Wednesday, September 9, 2015

Tripods according to TSA - Straight from D.C.

Gitzo Systematic Series 3 TripodThe rules and regulations about what items may not be carried into scheduled airlines' airplane cabins is definitive. TSA (Transportation Security Administration) lists items in their Prohibited Items List which are definitively banned.

It's to be expected TSA can't list everything which might be a good idea to prohibit. There are far too many items that travelers might take in their carry-ons, to think any group of people could possibly imagine them all or even most.

Unfortunately, when we try to use the list to evaluate if a questionable item would be permitted or prohibited, we find it's virtually impossible to use the list to predict what a TSA TSO (Transportation Safety Officer) will decide.

Monday, September 7, 2015

Intro to Night Photography: Cityscapes — Focus, Noise, Exposure, Effects

Belfry and Cloth Hall, Bruges, Belgium - Copyright © 2009 NSL Photography. All Rights Reserved.At night in a city, virtually any city, the scene before you changes dramatically. In some locations the architecture and spirit of the city is merely enhanced, shown with a different, though recognizable look.

In other locations, the city at night transforms into a new place, sometimes brighter and more adventurous, sometimes more alive and mysterious.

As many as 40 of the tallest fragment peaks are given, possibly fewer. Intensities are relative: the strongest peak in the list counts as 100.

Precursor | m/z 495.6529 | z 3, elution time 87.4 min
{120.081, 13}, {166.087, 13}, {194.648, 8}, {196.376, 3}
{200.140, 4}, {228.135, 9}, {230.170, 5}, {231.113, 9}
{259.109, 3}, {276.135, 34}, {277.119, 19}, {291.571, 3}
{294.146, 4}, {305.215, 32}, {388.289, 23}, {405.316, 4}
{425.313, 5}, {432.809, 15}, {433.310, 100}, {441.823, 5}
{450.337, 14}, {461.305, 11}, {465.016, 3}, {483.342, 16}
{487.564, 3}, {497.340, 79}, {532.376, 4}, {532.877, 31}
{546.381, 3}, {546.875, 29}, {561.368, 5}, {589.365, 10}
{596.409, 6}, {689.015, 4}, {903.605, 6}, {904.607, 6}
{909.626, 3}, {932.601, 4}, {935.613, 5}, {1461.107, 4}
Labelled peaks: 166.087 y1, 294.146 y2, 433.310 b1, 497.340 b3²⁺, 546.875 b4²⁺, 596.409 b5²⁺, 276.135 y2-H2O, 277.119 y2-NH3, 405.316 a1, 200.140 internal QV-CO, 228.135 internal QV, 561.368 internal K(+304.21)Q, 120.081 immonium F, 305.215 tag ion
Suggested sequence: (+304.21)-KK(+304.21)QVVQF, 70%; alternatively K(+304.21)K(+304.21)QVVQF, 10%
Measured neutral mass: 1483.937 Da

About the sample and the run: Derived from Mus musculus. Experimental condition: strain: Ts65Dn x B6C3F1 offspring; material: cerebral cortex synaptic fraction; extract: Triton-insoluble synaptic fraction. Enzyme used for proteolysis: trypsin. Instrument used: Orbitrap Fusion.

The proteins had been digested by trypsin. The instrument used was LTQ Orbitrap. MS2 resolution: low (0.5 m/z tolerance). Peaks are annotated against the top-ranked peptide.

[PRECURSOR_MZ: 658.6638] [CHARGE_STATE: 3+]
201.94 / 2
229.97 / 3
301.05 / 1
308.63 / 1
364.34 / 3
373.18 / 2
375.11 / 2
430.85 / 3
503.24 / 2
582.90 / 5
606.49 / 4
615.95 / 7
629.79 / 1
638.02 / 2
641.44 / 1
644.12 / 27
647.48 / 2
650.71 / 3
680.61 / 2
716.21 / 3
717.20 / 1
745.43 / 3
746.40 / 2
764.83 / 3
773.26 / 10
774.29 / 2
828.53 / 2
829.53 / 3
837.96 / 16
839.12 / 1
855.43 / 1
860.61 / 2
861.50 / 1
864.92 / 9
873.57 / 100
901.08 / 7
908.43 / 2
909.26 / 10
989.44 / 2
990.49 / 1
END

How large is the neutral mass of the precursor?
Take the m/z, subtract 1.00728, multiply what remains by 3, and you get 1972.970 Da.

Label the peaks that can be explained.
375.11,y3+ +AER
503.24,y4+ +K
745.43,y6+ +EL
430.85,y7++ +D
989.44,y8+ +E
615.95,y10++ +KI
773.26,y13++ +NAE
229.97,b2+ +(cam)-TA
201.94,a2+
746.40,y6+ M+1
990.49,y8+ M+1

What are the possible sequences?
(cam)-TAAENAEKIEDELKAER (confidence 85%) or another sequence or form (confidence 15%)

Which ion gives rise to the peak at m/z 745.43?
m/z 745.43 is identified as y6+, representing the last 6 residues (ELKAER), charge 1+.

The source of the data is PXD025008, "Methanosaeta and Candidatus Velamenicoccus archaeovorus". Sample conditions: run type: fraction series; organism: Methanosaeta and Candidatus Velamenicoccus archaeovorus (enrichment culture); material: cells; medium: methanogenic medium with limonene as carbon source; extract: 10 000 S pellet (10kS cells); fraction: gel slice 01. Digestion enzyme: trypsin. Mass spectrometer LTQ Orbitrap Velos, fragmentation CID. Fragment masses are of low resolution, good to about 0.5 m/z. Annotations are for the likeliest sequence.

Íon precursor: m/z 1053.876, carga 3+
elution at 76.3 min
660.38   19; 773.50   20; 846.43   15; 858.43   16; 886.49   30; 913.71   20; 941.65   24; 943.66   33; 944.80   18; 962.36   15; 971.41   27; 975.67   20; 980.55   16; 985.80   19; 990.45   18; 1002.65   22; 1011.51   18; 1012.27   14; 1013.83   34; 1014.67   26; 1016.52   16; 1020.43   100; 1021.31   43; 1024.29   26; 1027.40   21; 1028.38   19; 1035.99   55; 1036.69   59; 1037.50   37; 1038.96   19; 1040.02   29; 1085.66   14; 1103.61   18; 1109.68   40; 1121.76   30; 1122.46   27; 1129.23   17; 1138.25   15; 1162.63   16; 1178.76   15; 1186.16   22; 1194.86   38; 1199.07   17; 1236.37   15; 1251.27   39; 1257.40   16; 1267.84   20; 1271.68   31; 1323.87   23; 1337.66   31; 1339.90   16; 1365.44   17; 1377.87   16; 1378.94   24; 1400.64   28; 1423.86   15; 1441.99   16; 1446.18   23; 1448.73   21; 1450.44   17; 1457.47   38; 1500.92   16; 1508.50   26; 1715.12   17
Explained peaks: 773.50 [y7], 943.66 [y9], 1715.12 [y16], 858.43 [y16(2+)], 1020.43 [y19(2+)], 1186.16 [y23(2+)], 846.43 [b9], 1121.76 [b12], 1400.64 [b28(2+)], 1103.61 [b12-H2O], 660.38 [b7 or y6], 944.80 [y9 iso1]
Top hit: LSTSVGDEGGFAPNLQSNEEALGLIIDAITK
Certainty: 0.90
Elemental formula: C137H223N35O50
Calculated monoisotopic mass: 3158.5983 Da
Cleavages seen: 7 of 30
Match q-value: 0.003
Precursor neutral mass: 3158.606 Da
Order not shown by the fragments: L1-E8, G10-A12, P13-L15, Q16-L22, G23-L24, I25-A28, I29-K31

Either way, making images of cities at night can allow you to often capture a “new city” with a different life than it has during the day. Making photos at night has its own challenges, but it's still subject to the same set of constraints as daylight photography; aperture, shutter speed and light sensitivity. The difference is, these constraints often push you and your equipment “to the edge,” compared to photographing the same city during the day.

Last week I discussed night photography trade-offs and constraints, the potential of star trails at times, and the equipment needed to produce high quality night photography in cities.

This week we'll get down to the nitty-gritty of actually making our night cityscapes. We'll talk about focus, noise and camera settings

Thursday, September 3, 2015

Don't let passport hell ruin your vacation or kill your business trip

US PassportJon renewed his US passport about a decade ago and happily traveled with it across the globe. Last year, planning a great trip to France, with its myriad of travel photography opportunities, for the summer, six months away, he glanced at his passport to see it still had eleven months before it expired, so he put it away in his desk.

Three months before his trip, by chance, Jon learned his passport needed to be valid for at least six months when he entered France, and an additional three months beyond his planned departure back home. He immediately applied to renew his passport and got it in time. Had he not discovered his passport wouldn't pass French passport rules, his trip would have been over before it started. His lack of knowledge about passport regulations could have cost Jon several thousand dollars.

While US passports for adults are valid for ten years from their date of issue, the problem with trying to maximize one's ten year passport term is that many countries won't let you use your passport as it nears expiration.